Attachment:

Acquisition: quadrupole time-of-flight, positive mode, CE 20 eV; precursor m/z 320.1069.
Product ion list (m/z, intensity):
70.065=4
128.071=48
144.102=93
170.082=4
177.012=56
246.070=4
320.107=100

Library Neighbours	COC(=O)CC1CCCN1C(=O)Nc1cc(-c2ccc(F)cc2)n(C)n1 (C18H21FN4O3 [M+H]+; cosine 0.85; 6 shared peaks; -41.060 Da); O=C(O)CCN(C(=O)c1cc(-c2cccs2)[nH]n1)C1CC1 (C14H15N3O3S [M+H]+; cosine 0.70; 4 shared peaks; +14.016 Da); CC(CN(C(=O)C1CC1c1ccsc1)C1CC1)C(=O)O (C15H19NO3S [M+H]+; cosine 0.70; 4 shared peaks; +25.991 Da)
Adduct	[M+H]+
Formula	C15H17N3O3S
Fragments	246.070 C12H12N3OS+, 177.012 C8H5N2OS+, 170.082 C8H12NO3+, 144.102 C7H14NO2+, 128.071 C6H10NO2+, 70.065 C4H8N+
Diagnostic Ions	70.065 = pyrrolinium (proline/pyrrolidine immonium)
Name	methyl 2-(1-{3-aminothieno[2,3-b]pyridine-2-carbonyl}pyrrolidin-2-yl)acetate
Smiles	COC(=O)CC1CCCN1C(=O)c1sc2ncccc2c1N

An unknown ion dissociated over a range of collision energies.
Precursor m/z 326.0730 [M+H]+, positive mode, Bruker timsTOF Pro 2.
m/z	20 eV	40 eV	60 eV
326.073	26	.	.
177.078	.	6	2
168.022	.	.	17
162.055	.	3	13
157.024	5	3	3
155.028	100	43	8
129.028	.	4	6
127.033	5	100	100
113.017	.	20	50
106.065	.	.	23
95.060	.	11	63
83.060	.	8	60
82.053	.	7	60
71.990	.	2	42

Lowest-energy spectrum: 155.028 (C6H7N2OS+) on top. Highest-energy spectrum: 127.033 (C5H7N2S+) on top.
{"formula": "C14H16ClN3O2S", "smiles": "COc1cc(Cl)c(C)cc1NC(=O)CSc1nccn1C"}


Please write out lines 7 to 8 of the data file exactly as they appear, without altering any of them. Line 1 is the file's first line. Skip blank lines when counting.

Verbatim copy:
177.012=56
246.070=4